“Remembering: JOSEPH P. LITTLEFIELD of Rome, Maine. 40-years-old and father of eight children, my great-great-grandfather joined the Union army in the summer of 1864, just as the Civil War was grinding to its bitter, violent end. He was in Company C of the 9th Maine Regt, and badly wounded in the battle of Cold Harbor, shot through his left hand into his lower back. He was sent back home to Maine where he died two months later on 30 Sep 1864. According to his 24-year-old doctor, he died of “Typhoidal Pneumonia induced by wounds received in the Battle of the Wilderness, VA … the deceased soldier came to this death by reason of disease induced by a wound through the hand, contusion in his back, and subsequent exposure and fatigue in the field of battle, causing fever or “Typhoidal Pneumonia” from which he never recovered.” The pain must have been horrible.

Worse, adding insult to grievous injury, within a month of Joseph’s death, his wife and three oldest children also died, presumably from Typhoid or some other contagious fever. This left my 10-year-old great-grandfather Charles Littlefield the oldest of the five remaining children. I know how desperate both sides of the Civil War were by 1864 for men, but the idea that a 40-year old father of eight would sign up is appalling. And the fact that he not only died—horrible, but not unexpected for a soldier–but that he took his wife and three of his children with him?”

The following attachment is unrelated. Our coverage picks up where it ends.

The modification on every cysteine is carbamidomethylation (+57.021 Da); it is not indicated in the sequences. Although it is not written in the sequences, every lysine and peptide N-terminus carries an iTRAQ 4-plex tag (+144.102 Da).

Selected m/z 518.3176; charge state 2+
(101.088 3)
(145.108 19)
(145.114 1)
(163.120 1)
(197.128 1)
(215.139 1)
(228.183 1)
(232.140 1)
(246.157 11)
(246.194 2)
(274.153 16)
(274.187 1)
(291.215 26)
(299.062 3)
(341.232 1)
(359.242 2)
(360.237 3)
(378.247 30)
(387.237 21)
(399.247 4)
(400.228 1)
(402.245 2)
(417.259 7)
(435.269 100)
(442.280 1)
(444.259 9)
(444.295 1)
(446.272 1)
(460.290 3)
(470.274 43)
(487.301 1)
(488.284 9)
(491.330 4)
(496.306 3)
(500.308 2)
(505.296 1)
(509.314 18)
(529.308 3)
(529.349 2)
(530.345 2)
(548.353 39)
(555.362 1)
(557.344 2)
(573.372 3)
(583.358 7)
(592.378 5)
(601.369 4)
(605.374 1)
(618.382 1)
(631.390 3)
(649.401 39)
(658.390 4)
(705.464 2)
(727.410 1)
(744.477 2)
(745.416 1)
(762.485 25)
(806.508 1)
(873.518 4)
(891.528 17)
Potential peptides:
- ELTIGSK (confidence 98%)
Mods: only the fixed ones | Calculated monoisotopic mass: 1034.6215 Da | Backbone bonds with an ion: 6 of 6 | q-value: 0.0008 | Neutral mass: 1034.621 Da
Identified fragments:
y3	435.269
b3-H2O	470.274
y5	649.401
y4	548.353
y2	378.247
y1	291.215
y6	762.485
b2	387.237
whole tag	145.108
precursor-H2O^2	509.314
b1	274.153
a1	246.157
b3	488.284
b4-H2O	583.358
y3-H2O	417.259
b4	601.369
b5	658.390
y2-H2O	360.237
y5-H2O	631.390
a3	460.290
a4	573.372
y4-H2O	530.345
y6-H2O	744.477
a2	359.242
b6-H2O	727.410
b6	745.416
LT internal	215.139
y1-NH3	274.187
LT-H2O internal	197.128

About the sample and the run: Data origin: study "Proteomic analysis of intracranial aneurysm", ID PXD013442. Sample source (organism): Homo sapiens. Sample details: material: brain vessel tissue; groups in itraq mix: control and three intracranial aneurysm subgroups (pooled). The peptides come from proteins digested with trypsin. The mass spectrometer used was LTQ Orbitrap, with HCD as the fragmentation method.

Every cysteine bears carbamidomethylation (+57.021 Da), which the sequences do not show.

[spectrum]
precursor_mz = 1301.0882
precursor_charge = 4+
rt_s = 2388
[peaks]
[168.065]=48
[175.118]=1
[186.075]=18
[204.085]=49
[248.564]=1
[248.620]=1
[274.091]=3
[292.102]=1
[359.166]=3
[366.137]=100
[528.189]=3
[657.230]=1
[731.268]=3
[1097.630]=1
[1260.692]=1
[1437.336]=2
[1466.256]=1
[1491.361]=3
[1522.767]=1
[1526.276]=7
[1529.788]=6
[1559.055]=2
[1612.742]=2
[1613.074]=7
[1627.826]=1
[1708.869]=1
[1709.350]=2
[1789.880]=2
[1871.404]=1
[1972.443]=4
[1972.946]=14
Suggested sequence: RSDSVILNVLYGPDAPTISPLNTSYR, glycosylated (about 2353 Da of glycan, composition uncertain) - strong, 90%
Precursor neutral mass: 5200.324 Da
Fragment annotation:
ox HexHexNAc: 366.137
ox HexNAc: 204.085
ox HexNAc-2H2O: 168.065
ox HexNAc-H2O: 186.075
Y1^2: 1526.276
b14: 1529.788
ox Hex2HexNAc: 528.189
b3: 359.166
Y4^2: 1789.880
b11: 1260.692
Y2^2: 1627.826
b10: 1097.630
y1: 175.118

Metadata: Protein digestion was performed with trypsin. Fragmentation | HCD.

On this Memorial Day, remembering all who gave their lives for our country.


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Weekly Photo Challenge: Heritage…

This week we are to share a photo of something that says “heritage” to us. My  daughter Deb and I have been deep into genealogy and tracing our roots.  On my father’s side our family, the Freeman’s go back to the original founding fathers of Newark, New Jersey.  My 8th times great grandfather (not sure of the number), Stephen Freeman, along with Robert Treat and a host of other men from Milford and Branford, CT founded the city of Newark in 1666.   I am the last of our particular Freeman line to be born in Newark as was my father, my grandfather etc.

There are two monuments to the founders of Newark in the city.  One is in Fairmont Cemetery where many of my family are buried. That’s Robert Treat on the top.

The other monument, which had fallen into disrepair was restored and put in its new location last year for the 350th anniversary of the founding of Newark.  This monument has the founders names on it… there’s my 8times great grandfather, Stephen Freeman.

 

https://dailypost.wordpress.com/photo-challenges/heritage/